Figure 1: 3Rs strategy introduced by Russell and Brunch in 1959. 3Rs strategy stands for Replacement, Reduction and Refinement. Replacement- Animals should never be used if alternative methods are available. Reduction- Researchers must use as few animals as possible without resulting in added unnecessary testing on smaller amounts of animals. Refinement- if animal use is needed guidelines specific to techniques must be followed to avoid adverse impact on animals. (McGillicuddy, 2013). Available at (http://thecityjournal.net/news/research-needed-to-stop-animal-testing/)
Russell and Brunch in their book “The principles of Humane Experiential Technique” in 1959 proposed the 3Rs strategy for use of animal in research. The purpose of the 3Rs strategy is to overcome some of the drawbacks associated with the use of animals in research and avoid unethical procedures. The 3Rs strategy stands for, ‘Reduction, refinement and replacement’ of animal use in research (Ranganatha and Kuppast, 2012). Replacement of animals in research is defined as any scientific method employing a non-sentient material which may replace the use of conscious living vertebrates in animal experimentation. Two types of replacements were distinguished as ‘relative ‘and ‘absolute’ replacement. ‘Relative’ replacement means animals are used but not exposed to any distress or pain during an experiment and no use of animals at any stage of an experiment is identified as the ‘absolute’ replacement strategy. The 3Rs strategy by Russell and Brunch suggested that, there should be a ‘reduction’ in the number of animals used for an experiment animal use for research must be planned very well and carefully ‘refined’ in such way that distress and pain caused during the experiment should be minimised and animals should be ‘replaced’ with alternative methodologies if possible (Doke and Dhawale, 2015).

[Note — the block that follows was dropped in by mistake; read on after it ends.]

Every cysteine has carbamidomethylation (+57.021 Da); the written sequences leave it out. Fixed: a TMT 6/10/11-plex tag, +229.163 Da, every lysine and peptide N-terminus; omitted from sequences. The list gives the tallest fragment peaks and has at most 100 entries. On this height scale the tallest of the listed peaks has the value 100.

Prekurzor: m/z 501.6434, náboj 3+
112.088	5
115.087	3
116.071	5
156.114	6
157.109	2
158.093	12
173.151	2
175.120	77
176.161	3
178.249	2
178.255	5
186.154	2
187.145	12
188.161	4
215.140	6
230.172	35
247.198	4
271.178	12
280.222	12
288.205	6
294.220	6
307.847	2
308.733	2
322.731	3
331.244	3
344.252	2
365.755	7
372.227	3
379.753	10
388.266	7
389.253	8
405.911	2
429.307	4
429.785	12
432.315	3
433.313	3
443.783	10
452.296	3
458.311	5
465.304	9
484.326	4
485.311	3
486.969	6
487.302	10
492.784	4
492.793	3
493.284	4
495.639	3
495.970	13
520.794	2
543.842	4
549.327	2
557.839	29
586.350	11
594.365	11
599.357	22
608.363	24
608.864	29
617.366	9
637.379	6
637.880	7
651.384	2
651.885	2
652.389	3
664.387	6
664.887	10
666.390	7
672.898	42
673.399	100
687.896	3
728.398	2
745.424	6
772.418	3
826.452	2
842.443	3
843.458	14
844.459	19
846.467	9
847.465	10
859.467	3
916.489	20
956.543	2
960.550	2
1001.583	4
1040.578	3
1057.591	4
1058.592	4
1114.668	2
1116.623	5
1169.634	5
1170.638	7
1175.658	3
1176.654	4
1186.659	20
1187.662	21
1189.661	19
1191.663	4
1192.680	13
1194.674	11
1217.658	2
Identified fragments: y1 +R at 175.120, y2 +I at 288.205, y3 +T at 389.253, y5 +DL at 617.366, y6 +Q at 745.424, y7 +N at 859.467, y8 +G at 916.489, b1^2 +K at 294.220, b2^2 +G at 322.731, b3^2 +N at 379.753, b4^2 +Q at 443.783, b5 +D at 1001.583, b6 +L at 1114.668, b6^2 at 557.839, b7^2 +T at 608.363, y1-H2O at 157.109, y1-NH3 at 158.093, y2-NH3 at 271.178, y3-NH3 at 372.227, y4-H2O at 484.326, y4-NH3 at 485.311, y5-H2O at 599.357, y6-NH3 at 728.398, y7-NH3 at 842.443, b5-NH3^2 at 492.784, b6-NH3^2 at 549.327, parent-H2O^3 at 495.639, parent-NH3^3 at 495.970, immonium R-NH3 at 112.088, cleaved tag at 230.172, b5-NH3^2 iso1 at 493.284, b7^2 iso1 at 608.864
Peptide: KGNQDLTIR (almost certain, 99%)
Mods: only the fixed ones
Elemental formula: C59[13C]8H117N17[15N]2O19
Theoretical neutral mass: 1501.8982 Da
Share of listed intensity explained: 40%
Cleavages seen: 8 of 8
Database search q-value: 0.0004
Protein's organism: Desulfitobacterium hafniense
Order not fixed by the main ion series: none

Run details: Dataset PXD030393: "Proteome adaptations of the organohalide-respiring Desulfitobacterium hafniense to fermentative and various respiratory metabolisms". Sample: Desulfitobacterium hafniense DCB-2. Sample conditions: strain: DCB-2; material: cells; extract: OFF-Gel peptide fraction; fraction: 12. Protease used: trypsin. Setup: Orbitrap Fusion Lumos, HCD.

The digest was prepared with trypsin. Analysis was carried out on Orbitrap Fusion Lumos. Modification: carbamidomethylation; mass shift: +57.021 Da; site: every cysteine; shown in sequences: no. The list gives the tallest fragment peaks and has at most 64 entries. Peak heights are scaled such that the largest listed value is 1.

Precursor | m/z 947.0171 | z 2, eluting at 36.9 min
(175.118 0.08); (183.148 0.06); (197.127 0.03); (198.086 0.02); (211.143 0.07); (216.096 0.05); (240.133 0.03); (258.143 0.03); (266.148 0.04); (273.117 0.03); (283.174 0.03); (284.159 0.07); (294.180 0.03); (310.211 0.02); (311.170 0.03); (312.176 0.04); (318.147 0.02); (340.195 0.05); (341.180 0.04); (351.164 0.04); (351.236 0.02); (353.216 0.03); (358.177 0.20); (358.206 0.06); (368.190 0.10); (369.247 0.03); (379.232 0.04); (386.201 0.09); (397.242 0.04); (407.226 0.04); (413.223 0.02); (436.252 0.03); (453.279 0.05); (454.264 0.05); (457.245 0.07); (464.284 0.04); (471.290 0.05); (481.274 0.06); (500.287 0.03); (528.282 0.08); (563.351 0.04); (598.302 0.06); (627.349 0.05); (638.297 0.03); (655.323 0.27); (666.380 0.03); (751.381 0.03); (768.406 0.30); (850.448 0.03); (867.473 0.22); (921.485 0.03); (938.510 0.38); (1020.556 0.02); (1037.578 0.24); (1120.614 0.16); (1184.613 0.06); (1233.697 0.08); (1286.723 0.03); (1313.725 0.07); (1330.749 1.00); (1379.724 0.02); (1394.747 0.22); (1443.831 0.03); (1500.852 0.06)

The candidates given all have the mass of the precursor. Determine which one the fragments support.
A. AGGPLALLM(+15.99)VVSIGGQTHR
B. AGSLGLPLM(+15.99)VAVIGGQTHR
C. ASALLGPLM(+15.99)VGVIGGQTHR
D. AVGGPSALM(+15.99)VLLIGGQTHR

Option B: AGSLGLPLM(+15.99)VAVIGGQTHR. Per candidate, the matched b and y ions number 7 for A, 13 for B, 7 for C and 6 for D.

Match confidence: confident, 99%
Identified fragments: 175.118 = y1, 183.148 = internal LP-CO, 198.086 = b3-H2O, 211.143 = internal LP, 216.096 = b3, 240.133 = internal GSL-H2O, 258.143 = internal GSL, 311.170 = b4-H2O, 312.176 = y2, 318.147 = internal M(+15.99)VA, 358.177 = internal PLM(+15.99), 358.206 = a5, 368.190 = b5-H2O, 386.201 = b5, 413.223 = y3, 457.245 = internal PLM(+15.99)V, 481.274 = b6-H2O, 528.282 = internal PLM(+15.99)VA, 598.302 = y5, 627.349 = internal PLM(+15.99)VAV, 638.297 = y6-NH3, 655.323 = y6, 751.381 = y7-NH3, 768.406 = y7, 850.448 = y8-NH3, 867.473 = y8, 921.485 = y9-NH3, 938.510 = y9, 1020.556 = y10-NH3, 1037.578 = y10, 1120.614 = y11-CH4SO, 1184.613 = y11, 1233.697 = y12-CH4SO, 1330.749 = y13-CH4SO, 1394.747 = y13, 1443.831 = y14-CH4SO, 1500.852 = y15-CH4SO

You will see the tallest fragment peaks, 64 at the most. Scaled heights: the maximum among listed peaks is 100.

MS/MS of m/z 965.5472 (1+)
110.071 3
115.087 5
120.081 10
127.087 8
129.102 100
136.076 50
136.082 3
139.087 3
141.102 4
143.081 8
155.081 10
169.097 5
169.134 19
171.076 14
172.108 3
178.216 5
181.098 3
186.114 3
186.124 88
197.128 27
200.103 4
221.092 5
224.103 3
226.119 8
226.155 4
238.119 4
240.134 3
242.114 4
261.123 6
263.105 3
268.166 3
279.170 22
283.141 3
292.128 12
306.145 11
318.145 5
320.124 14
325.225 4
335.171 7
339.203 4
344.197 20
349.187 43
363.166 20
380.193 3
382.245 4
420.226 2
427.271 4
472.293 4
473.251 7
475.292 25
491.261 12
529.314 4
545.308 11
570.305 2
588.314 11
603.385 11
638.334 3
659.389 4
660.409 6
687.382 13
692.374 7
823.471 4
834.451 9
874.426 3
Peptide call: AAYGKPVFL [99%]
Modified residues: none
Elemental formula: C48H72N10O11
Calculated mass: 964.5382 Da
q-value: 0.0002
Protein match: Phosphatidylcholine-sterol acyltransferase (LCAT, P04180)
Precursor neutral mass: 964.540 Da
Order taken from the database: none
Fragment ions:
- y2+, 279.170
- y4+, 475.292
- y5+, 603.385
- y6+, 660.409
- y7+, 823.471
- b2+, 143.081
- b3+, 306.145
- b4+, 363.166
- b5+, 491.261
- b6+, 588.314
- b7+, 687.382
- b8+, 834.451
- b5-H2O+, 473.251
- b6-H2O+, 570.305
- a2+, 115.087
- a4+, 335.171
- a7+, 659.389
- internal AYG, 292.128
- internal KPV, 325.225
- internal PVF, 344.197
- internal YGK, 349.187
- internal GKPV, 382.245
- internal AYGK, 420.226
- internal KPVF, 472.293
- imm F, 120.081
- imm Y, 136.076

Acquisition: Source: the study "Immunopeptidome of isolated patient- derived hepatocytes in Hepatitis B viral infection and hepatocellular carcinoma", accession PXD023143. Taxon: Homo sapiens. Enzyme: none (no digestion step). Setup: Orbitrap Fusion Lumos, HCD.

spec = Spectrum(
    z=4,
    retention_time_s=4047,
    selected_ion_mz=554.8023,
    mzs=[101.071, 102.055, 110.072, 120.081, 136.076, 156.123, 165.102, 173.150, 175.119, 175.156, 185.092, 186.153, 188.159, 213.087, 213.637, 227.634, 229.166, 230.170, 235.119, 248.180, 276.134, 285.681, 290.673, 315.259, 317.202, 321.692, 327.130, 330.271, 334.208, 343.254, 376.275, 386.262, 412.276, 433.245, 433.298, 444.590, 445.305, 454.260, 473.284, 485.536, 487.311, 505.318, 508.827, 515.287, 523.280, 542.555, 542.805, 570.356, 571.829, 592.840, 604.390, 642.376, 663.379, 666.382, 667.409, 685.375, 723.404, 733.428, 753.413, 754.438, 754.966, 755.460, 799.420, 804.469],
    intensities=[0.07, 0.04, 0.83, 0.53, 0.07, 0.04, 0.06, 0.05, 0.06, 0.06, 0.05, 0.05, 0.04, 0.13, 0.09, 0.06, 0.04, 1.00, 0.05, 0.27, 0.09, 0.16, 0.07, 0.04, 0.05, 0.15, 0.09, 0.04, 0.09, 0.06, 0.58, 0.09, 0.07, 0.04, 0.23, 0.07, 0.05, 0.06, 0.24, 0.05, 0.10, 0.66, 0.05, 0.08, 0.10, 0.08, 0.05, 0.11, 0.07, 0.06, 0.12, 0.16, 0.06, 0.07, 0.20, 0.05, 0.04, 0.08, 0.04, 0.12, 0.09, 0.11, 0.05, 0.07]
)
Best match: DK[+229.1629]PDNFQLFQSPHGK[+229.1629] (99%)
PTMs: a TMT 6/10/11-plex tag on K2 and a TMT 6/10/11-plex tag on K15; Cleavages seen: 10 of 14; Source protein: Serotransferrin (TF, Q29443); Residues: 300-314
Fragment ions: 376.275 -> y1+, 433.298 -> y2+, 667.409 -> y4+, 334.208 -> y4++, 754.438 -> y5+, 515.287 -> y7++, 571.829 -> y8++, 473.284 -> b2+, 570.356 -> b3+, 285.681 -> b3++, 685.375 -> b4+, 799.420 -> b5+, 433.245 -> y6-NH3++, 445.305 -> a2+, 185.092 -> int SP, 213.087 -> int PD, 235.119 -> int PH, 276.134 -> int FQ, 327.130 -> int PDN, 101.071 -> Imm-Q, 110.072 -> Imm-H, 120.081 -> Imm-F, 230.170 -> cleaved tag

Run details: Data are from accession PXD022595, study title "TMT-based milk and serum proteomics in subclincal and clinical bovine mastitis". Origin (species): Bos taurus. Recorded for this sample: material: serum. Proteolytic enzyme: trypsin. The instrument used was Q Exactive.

The reduction is one of the 3Rs strategy introduced by Russell and Brunch in 1959. People who oppose animal use in research would agree that 3Rs strategy by Russell and Brunch provide a means to improve animal welfare until use of animals in research is completely replaced with alternative methodologies. Scientists who accept the need for use of animals for experiments would also agree that it would be preferable not to use animals for testing. Therefore, if animals must be used for an experiment, the section 2 of Animal Act 1986 must be followed. Animal Act 1986 scientific procedure states that the smallest number of animals should be used and there should be consistency in achieving the objectives of the procedure (Legislation.gov.uk, 1986). For example, in vitro cell culture is a good way to screen the compounds at early stages and information about how drugs are metabolised and removed from the body can be collected using the human hepatocyte culture. The inclusion of human hepatocyte culture method in studies helps to remove unsuitable compounds in preliminary stages and minimises the animal use in further experiments (Doke and Dhawale, 2015). Another method is in vitro embryonic stem cell culture and this method reduces the number of live embryos used and toxic compounds towards developing an embryo. Therefore, by using in vitro cell cultures and embryonic stem cell cultures, the number of animals used for experiments can be reduced and also by considering animals of similar age, weight and genetic composition for tests can lower the variability of the animals, so this would not result in misleading negative results.